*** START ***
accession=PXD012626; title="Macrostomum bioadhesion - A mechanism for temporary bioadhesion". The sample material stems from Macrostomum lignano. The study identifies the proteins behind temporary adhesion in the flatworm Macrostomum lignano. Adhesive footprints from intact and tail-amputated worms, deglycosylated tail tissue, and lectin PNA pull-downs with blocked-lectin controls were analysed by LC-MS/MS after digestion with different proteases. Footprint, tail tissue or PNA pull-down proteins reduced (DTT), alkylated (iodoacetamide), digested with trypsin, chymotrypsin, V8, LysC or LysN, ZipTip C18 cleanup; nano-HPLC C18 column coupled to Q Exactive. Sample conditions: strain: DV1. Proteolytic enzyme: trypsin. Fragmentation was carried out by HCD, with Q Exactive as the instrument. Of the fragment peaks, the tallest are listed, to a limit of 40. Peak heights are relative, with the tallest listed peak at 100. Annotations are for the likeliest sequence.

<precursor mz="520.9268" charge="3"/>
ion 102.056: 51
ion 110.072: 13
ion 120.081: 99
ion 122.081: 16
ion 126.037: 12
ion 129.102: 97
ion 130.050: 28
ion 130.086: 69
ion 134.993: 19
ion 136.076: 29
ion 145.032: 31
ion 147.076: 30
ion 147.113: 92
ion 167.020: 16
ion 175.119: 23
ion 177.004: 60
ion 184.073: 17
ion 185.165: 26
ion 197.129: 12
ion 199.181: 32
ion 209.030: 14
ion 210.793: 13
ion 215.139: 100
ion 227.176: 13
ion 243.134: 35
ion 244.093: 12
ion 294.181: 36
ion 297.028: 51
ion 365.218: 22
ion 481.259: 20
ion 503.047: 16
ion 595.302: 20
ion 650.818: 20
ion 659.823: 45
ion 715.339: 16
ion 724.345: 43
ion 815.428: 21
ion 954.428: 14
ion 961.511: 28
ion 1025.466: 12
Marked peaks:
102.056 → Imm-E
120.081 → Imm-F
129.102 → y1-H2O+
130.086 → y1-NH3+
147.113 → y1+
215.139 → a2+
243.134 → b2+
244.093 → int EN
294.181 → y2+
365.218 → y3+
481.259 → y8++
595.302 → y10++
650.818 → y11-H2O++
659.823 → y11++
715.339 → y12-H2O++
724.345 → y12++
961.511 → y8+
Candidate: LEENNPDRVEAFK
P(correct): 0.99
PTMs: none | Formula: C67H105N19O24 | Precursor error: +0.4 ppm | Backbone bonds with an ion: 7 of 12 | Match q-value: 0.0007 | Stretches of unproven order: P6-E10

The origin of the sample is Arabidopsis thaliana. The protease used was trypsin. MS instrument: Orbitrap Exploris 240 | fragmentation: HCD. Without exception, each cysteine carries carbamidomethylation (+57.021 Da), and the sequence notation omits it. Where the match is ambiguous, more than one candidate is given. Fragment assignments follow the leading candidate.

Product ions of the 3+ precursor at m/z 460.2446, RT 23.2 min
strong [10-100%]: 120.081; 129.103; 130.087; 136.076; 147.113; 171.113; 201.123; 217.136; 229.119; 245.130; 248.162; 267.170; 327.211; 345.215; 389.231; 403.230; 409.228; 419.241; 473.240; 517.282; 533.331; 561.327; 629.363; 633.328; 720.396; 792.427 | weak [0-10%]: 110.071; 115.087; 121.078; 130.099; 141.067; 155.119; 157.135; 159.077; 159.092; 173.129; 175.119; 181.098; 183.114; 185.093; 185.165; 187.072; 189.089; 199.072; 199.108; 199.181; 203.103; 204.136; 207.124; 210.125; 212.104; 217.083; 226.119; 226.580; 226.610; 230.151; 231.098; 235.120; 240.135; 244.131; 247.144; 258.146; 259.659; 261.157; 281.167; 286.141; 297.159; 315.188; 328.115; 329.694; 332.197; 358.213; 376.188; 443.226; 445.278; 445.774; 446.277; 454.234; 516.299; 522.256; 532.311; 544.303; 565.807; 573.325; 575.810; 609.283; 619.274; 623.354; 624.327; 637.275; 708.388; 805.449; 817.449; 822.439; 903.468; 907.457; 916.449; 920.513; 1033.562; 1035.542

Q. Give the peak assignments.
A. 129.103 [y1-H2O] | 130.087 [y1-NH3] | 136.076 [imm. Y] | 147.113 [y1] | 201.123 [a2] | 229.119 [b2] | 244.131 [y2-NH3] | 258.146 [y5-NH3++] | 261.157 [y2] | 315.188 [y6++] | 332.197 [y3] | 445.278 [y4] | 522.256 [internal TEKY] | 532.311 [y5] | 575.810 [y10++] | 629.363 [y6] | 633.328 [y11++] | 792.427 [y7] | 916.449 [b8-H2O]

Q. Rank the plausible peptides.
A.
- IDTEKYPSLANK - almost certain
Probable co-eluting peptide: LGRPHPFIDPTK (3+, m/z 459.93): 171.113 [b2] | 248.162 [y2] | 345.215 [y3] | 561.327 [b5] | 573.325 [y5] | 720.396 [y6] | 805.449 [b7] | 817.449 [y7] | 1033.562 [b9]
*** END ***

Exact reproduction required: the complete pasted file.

accession=PXD012626; title="Macrostomum bioadhesion - A mechanism for temporary bioadhesion". The sample material stems from Macrostomum lignano. The study identifies the proteins behind temporary adhesion in the flatworm Macrostomum lignano. Adhesive footprints from intact and tail-amputated worms, deglycosylated tail tissue, and lectin PNA pull-downs with blocked-lectin controls were analysed by LC-MS/MS after digestion with different proteases. Footprint, tail tissue or PNA pull-down proteins reduced (DTT), alkylated (iodoacetamide), digested with trypsin, chymotrypsin, V8, LysC or LysN, ZipTip C18 cleanup; nano-HPLC C18 column coupled to Q Exactive. Sample conditions: strain: DV1. Proteolytic enzyme: trypsin. Fragmentation was carried out by HCD, with Q Exactive as the instrument. Of the fragment peaks, the tallest are listed, to a limit of 40. Peak heights are relative, with the tallest listed peak at 100. Annotations are for the likeliest sequence.

<precursor mz="520.9268" charge="3"/>
ion 102.056: 51
ion 110.072: 13
ion 120.081: 99
ion 122.081: 16
ion 126.037: 12
ion 129.102: 97
ion 130.050: 28
ion 130.086: 69
ion 134.993: 19
ion 136.076: 29
ion 145.032: 31
ion 147.076: 30
ion 147.113: 92
ion 167.020: 16
ion 175.119: 23
ion 177.004: 60
ion 184.073: 17
ion 185.165: 26
ion 197.129: 12
ion 199.181: 32
ion 209.030: 14
ion 210.793: 13
ion 215.139: 100
ion 227.176: 13
ion 243.134: 35
ion 244.093: 12
ion 294.181: 36
ion 297.028: 51
ion 365.218: 22
ion 481.259: 20
ion 503.047: 16
ion 595.302: 20
ion 650.818: 20
ion 659.823: 45
ion 715.339: 16
ion 724.345: 43
ion 815.428: 21
ion 954.428: 14
ion 961.511: 28
ion 1025.466: 12
Marked peaks:
102.056 → Imm-E
120.081 → Imm-F
129.102 → y1-H2O+
130.086 → y1-NH3+
147.113 → y1+
215.139 → a2+
243.134 → b2+
244.093 → int EN
294.181 → y2+
365.218 → y3+
481.259 → y8++
595.302 → y10++
650.818 → y11-H2O++
659.823 → y11++
715.339 → y12-H2O++
724.345 → y12++
961.511 → y8+
Candidate: LEENNPDRVEAFK
P(correct): 0.99
PTMs: none | Formula: C67H105N19O24 | Precursor error: +0.4 ppm | Backbone bonds with an ion: 7 of 12 | Match q-value: 0.0007 | Stretches of unproven order: P6-E10

The origin of the sample is Arabidopsis thaliana. The protease used was trypsin. MS instrument: Orbitrap Exploris 240 | fragmentation: HCD. Without exception, each cysteine carries carbamidomethylation (+57.021 Da), and the sequence notation omits it. Where the match is ambiguous, more than one candidate is given. Fragment assignments follow the leading candidate.

Product ions of the 3+ precursor at m/z 460.2446, RT 23.2 min
strong [10-100%]: 120.081; 129.103; 130.087; 136.076; 147.113; 171.113; 201.123; 217.136; 229.119; 245.130; 248.162; 267.170; 327.211; 345.215; 389.231; 403.230; 409.228; 419.241; 473.240; 517.282; 533.331; 561.327; 629.363; 633.328; 720.396; 792.427 | weak [0-10%]: 110.071; 115.087; 121.078; 130.099; 141.067; 155.119; 157.135; 159.077; 159.092; 173.129; 175.119; 181.098; 183.114; 185.093; 185.165; 187.072; 189.089; 199.072; 199.108; 199.181; 203.103; 204.136; 207.124; 210.125; 212.104; 217.083; 226.119; 226.580; 226.610; 230.151; 231.098; 235.120; 240.135; 244.131; 247.144; 258.146; 259.659; 261.157; 281.167; 286.141; 297.159; 315.188; 328.115; 329.694; 332.197; 358.213; 376.188; 443.226; 445.278; 445.774; 446.277; 454.234; 516.299; 522.256; 532.311; 544.303; 565.807; 573.325; 575.810; 609.283; 619.274; 623.354; 624.327; 637.275; 708.388; 805.449; 817.449; 822.439; 903.468; 907.457; 916.449; 920.513; 1033.562; 1035.542

Q. Give the peak assignments.
A. 129.103 [y1-H2O] | 130.087 [y1-NH3] | 136.076 [imm. Y] | 147.113 [y1] | 201.123 [a2] | 229.119 [b2] | 244.131 [y2-NH3] | 258.146 [y5-NH3++] | 261.157 [y2] | 315.188 [y6++] | 332.197 [y3] | 445.278 [y4] | 522.256 [internal TEKY] | 532.311 [y5] | 575.810 [y10++] | 629.363 [y6] | 633.328 [y11++] | 792.427 [y7] | 916.449 [b8-H2O]

Q. Rank the plausible peptides.
A.
- IDTEKYPSLANK - almost certain
Probable co-eluting peptide: LGRPHPFIDPTK (3+, m/z 459.93): 171.113 [b2] | 248.162 [y2] | 345.215 [y3] | 561.327 [b5] | 573.325 [y5] | 720.396 [y6] | 805.449 [b7] | 817.449 [y7] | 1033.562 [b9]